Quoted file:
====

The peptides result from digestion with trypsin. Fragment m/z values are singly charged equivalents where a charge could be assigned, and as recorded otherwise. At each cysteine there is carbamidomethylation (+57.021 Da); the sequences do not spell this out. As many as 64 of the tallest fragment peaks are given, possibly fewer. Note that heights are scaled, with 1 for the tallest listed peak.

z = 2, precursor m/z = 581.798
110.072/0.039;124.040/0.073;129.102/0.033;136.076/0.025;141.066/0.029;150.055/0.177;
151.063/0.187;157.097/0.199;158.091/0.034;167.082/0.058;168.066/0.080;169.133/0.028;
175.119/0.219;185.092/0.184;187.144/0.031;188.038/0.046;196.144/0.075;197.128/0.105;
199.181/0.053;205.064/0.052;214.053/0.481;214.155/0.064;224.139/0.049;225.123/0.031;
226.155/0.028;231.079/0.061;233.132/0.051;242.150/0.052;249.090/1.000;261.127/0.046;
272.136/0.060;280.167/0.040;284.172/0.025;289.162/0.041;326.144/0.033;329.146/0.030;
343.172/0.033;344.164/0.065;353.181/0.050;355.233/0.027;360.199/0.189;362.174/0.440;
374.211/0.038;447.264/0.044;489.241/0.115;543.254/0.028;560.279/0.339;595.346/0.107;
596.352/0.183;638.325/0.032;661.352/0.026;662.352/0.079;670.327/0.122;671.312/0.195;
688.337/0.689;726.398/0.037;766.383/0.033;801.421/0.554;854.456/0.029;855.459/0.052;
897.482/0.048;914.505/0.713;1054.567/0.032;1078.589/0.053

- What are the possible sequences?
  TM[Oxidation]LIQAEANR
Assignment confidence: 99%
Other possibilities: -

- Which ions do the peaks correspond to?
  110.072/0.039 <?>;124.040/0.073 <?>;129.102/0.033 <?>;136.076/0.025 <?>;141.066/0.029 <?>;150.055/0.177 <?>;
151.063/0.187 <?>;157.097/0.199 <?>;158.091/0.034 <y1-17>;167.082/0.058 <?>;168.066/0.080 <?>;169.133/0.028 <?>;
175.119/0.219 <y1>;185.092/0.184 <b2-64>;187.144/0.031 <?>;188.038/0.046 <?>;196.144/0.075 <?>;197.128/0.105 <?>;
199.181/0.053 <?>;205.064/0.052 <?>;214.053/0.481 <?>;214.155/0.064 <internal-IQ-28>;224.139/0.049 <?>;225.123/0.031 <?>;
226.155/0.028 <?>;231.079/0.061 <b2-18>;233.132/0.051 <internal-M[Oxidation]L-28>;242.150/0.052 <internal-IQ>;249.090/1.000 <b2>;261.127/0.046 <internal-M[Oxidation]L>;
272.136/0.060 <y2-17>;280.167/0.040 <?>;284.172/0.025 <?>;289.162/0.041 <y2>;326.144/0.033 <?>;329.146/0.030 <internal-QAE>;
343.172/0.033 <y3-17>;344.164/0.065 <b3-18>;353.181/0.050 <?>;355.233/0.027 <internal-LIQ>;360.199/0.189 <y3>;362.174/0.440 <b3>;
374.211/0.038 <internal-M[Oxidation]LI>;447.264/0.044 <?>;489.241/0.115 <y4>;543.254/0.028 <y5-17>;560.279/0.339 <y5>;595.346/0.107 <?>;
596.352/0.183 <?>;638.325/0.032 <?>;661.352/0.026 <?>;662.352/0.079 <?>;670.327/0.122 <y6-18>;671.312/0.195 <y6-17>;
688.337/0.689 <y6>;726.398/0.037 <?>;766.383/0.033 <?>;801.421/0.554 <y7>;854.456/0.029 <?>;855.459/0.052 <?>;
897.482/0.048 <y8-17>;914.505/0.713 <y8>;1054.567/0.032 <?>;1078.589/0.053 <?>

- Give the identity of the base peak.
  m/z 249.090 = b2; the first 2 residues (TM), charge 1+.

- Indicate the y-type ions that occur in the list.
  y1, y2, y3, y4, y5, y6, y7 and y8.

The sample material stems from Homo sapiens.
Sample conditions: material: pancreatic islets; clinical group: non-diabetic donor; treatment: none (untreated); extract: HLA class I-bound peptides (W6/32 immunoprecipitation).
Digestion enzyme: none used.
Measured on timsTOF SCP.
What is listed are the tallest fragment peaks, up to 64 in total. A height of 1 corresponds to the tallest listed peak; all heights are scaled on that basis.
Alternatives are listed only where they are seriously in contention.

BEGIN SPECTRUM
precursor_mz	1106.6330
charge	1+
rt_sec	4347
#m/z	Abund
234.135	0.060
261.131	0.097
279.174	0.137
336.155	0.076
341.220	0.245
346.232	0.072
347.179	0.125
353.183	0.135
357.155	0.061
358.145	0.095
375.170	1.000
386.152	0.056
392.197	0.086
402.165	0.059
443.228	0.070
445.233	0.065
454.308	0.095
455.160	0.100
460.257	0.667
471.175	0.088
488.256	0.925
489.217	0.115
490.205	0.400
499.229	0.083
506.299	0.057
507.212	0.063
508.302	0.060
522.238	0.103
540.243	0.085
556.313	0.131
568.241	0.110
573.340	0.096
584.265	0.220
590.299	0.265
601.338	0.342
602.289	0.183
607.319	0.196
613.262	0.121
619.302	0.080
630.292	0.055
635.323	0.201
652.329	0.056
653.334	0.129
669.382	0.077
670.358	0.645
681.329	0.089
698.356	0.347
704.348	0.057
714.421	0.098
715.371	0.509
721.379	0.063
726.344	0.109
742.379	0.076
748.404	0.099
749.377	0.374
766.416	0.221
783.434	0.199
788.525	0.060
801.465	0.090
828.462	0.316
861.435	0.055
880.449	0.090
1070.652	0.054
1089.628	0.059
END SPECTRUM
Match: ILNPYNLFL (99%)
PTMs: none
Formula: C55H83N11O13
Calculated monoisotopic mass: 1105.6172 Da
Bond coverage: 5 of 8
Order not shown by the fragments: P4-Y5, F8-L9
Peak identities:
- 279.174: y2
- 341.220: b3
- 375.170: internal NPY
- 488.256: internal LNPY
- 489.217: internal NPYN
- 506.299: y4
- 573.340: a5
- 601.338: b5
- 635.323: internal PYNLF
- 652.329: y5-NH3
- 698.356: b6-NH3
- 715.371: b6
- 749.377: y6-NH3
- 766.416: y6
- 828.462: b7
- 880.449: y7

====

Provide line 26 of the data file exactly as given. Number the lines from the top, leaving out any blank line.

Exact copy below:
374.211/0.038 <internal-M[Oxidation]LI>;447.264/0.044 <?>;489.241/0.115 <y4>;543.254/0.028 <y5-17>;560.279/0.339 <y5>;595.346/0.107 <?>;